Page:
Tablets Flying Fast and Furious at CES
This year’s Consumer Electronics Show figured to be the year of the tablet, and so far it hasn’t disappointed on that front.
On Wednesday, Motorola formally announced its Android 3.0-based Xoom tablet, while LG announced plans for the T-Mobile G-Slate, which will also run the Honeycomb version of Google’s Android operating system. Samsung, meanwhile, said it plans to add a Wi-Fi-only model to its Galaxy Tab model. The device will use version 2.2 of Android and hit the market in the first quarter, though the company did not announce a price or exact timing.
The Motorola Xoom packs a 16-by-10 aspect ratio, a dual-core processor, 1080p playback and Flash support, and will run on Verizon’s network. Initially, the tablet will run on Verizon’s 3G network, but Motorola Mobility CEO Sanjay Jha said the Xoom that goes on sale in the first quarter of this year will be upgradeable to 4G by the end of the second quarter.
“The software is not completely done,” Jha said, adding that the hardware isn’t either.
Google Android boss Andy Rubin had briefly showed a prototype Motorola tablet at last month’s D: Dive Into Mobile conference and said that Honeycomb was being designed expressly with tablets in mind.
The Xoom, Wi-Fi Samsung Tab and G-Slate are in addition to the Toshiba, Asus and Vizio tablets announced earlier in the week.
Nearly all of these tablets are running some flavor of Android, though a handful of Windows 7 tablets are also being shown in Las Vegas.
However, the scene in Vegas offers a somewhat skewed view of the tablet market. Outside Sin City, the iPad is still the dominant player, while a number of tablet competitors expected soon have opted not to launch here. HP is having an event next month to focus on future webOS devices, while Research In Motion has said it will launch its PlayBook before the end of March.
Motorola also used some of its afternoon event to show off the Motorola Atrix 4G, a smartphone introduced at an AT&T event earlier in the day. It packs a fingerprint reader, a dual-core 1GHz processor, and the ability to dock to an 11-inch screen and keyboard to act as a mini-laptop, with eight hours of battery life.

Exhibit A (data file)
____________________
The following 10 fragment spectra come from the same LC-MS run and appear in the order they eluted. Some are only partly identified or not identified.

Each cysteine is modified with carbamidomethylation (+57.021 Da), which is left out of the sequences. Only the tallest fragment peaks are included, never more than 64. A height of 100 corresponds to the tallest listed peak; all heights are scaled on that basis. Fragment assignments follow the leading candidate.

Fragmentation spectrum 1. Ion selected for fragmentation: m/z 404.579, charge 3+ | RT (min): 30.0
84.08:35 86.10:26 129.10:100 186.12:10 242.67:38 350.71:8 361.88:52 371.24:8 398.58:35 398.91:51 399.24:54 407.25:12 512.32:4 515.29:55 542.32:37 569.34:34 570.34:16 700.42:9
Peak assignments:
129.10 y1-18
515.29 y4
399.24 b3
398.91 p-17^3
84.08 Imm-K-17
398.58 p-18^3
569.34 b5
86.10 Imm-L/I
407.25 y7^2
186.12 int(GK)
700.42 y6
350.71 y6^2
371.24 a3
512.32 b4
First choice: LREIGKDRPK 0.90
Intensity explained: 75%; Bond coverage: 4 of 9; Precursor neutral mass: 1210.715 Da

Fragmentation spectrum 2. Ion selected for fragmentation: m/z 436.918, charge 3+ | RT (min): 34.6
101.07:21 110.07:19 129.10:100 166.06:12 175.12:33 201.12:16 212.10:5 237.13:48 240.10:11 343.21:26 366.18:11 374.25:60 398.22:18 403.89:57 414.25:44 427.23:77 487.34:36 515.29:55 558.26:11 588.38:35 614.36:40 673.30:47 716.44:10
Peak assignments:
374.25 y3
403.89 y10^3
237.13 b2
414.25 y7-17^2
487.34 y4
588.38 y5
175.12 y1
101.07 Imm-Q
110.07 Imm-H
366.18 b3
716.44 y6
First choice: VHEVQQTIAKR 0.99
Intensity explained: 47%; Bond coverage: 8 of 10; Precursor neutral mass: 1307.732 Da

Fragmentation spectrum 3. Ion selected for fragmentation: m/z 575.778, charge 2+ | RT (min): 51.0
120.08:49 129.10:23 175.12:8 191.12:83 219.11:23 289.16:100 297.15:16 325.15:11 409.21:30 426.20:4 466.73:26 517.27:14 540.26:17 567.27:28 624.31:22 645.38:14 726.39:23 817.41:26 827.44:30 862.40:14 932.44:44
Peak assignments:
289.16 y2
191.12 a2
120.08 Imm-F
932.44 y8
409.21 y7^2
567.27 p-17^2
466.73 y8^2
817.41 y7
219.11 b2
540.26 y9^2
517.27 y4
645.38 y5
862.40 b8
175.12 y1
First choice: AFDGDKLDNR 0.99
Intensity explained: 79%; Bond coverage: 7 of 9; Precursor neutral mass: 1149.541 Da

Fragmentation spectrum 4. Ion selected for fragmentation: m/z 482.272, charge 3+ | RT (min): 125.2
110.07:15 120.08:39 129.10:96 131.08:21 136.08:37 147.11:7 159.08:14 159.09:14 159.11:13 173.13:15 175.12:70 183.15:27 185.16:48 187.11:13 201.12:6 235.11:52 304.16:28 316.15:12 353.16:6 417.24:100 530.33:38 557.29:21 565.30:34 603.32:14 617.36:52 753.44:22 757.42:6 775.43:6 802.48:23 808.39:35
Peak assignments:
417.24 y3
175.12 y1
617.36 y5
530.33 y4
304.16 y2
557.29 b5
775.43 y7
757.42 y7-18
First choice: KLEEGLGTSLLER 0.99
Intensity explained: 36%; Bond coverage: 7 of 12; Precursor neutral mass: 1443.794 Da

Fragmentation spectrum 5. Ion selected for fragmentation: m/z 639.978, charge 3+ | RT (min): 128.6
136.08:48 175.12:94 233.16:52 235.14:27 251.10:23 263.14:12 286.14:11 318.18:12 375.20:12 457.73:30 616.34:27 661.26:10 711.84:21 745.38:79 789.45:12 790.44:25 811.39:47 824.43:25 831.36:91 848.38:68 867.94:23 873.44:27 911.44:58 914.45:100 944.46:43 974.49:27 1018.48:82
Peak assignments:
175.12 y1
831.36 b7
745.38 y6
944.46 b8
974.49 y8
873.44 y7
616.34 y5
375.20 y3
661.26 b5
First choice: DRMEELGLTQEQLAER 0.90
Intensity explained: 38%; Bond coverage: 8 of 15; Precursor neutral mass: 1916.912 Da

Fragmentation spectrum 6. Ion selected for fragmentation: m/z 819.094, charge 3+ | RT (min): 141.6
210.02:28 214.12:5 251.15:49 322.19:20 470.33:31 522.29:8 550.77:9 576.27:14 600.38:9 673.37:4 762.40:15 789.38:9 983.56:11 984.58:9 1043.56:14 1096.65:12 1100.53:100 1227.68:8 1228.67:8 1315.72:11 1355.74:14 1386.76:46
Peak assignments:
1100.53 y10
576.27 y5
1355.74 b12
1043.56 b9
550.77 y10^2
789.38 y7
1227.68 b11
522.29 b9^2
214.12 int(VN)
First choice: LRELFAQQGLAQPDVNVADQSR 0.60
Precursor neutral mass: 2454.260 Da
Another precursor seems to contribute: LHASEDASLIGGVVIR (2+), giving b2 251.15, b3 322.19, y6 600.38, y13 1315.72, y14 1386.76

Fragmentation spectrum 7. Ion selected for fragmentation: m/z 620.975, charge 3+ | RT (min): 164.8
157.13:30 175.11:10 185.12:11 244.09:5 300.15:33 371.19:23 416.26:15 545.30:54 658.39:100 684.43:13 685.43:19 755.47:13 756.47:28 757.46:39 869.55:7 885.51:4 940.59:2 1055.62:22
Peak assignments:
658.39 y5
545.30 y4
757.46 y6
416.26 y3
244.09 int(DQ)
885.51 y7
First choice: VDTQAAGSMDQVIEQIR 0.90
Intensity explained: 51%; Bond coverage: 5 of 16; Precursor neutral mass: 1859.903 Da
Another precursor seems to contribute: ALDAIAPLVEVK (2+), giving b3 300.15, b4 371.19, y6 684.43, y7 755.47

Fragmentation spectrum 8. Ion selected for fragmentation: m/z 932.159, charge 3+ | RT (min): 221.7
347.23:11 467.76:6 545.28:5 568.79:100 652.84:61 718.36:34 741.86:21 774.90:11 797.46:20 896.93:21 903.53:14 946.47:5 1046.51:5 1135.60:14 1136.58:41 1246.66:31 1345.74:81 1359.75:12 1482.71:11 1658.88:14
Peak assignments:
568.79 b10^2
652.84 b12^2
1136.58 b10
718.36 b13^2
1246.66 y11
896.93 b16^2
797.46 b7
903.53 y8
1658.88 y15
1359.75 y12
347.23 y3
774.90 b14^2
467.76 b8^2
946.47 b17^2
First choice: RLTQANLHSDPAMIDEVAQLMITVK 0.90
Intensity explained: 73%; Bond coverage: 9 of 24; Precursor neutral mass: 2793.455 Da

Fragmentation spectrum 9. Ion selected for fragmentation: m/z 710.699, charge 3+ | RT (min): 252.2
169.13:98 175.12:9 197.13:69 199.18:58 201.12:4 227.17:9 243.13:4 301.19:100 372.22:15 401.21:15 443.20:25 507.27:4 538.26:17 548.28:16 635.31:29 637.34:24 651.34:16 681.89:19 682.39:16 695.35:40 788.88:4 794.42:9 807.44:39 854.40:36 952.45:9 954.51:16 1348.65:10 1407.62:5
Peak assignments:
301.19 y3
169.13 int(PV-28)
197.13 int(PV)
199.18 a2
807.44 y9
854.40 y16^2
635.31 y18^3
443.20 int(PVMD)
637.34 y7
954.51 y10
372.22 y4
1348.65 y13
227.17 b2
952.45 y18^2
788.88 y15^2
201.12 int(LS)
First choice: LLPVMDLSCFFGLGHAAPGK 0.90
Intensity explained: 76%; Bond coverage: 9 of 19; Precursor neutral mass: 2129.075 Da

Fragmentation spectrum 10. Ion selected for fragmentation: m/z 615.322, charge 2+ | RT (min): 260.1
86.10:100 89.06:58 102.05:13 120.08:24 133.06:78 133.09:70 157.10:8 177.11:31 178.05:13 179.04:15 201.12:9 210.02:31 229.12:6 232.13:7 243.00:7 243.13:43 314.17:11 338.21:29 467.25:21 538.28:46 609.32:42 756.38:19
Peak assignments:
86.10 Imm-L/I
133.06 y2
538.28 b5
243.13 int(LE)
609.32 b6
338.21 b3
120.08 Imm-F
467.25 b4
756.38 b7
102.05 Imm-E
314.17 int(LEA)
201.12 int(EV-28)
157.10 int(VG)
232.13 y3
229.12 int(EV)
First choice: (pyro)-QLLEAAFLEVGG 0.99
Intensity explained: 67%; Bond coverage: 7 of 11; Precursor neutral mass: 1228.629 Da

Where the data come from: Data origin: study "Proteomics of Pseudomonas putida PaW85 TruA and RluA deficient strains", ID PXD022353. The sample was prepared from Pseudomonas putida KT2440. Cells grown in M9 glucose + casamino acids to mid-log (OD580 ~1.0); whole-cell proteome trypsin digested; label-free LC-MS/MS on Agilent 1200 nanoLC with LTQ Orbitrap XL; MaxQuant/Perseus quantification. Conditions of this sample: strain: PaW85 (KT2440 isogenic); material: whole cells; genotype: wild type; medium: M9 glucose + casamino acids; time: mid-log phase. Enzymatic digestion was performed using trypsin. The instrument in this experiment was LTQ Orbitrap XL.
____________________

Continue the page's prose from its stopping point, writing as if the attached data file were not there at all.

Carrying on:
When docked, the phone can power a full desktop version of Mozilla, including full Flash support, allowing for a PC-like experience all powered by the smartphone. AT&T Senior Vice President Jeff Bradley said it is too soon to say how much the device will cost, but promised the price will be competitive. Although AT&T has the U.S. exclusive on the Atrix, Motorola said it will be offered through Bell Canada and Orange UK.
In addition to the Atrix and Tablet, Motorola announced its first phone to run on faster LTE networks–the dual-core Droid Bionic, which is slated to arrive early in the second quarter on Verizon Wireless. Motorola also introduced the Cliq 2, an update to Motorola’s first Motoblur phone for T-Mobile.
Update 5:45 pm PT: As for timing, I confirmed that the Motorola Xoom is indeed the “lead device” for Honeycomb and will be the first on the market when it ships later this quarter. The LG model is slated to ship “in the coming months,” and other Honeycomb tablets will follow.
Google isn’t sharing a lot of new details on Honeycomb, but Rubin did make a short blog post and upload this YouTube video, which touts Google Talk video chatting, a specially designed YouTube App and access to Google Books.
“Many of Android’s existing features will really shine on Honeycomb: refined multi-tasking, elegant notifications, access to over 100,000 apps on Android Market, home screen customization with a new 3D experience and redesigned widgets that are richer and more interactive,” Rubin said in the blog post. “We’ve also made some powerful upgrades to the web browser, including tabbed browsing, form auto-fill, syncing with your Google Chrome bookmarks, and incognito mode for private browsing.”